If a tree falls in the forest, and no one is around to hear it, does it make a sound? The question in much of fashion litigation is essentially the same thing. Because trade dress and copyright infringement in the industry are nearly impossible to prove, is there any violation when one designer knocks off another?
I'm sure I need not repeat myself when it comes to my own view on the issue (or re-post the picture of the 'I know your bag is fake' t-shirt my college friends gave me for my bridal shower), but the question lingers nonetheless. It is admittedly an impossible task to prove that one's goods are legally infringing another's designs when the grounds are trade dress (overall 'packaging' of the product) or copyright (exact replication of the product, not a mere 'interpretation'). Even if we can all look at a Forever21 dress and immediately see the Anna Sui that it directly imitates, that's only the tip of the proverbial iceberg (and even if the insurmountable task of proving such a case made it to trial and to the damages stage, there would be an entirely separate battle of proving profits on the impostor, and then disgorging said sums. There's a reason lawyers drink.)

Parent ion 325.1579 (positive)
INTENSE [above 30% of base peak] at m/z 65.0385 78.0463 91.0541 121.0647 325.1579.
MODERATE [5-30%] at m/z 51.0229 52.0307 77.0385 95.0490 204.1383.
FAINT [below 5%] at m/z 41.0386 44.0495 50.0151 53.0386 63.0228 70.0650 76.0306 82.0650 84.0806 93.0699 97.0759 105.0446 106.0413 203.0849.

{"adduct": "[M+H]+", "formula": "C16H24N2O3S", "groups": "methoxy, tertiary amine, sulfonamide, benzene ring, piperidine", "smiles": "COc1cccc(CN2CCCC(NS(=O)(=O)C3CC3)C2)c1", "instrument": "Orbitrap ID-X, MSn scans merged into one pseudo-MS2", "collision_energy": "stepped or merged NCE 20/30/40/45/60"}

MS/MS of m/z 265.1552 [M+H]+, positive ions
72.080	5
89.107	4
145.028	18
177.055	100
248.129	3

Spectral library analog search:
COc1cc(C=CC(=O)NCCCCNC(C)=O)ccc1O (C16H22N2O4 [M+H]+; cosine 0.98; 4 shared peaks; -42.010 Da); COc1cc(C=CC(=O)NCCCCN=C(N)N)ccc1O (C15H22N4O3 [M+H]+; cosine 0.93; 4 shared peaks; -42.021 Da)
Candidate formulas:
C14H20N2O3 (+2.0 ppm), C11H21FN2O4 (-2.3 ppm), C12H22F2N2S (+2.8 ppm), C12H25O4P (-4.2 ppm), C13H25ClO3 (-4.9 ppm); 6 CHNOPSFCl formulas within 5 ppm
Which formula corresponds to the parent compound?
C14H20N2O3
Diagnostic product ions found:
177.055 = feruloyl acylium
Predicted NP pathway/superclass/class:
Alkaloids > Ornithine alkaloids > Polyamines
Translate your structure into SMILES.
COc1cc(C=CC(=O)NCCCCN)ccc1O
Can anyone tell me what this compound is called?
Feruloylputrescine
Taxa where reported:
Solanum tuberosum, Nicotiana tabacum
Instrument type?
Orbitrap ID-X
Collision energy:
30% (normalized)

The same principals that prevent children from grabbing candy in the store and running out with it should keep the greedy at bay when it comes to designer digs. It's just not fair. Unfortunately, a lot of brands take the tree-falling-in-the-woods approach and pretend that because its hard to prove, it's not illegal to knock off. If they're not deterred by the moral turpitude of such acts, they should know that people like me are out there curling a lip at the sight of sad, sullen, saturnine versions of the real thing. If you want cheesecake, go to little Italy and have a slice, don't cross the street to Tasti-D-Lite and pretend it satisfies the urge.
Photo credit to Hip Candy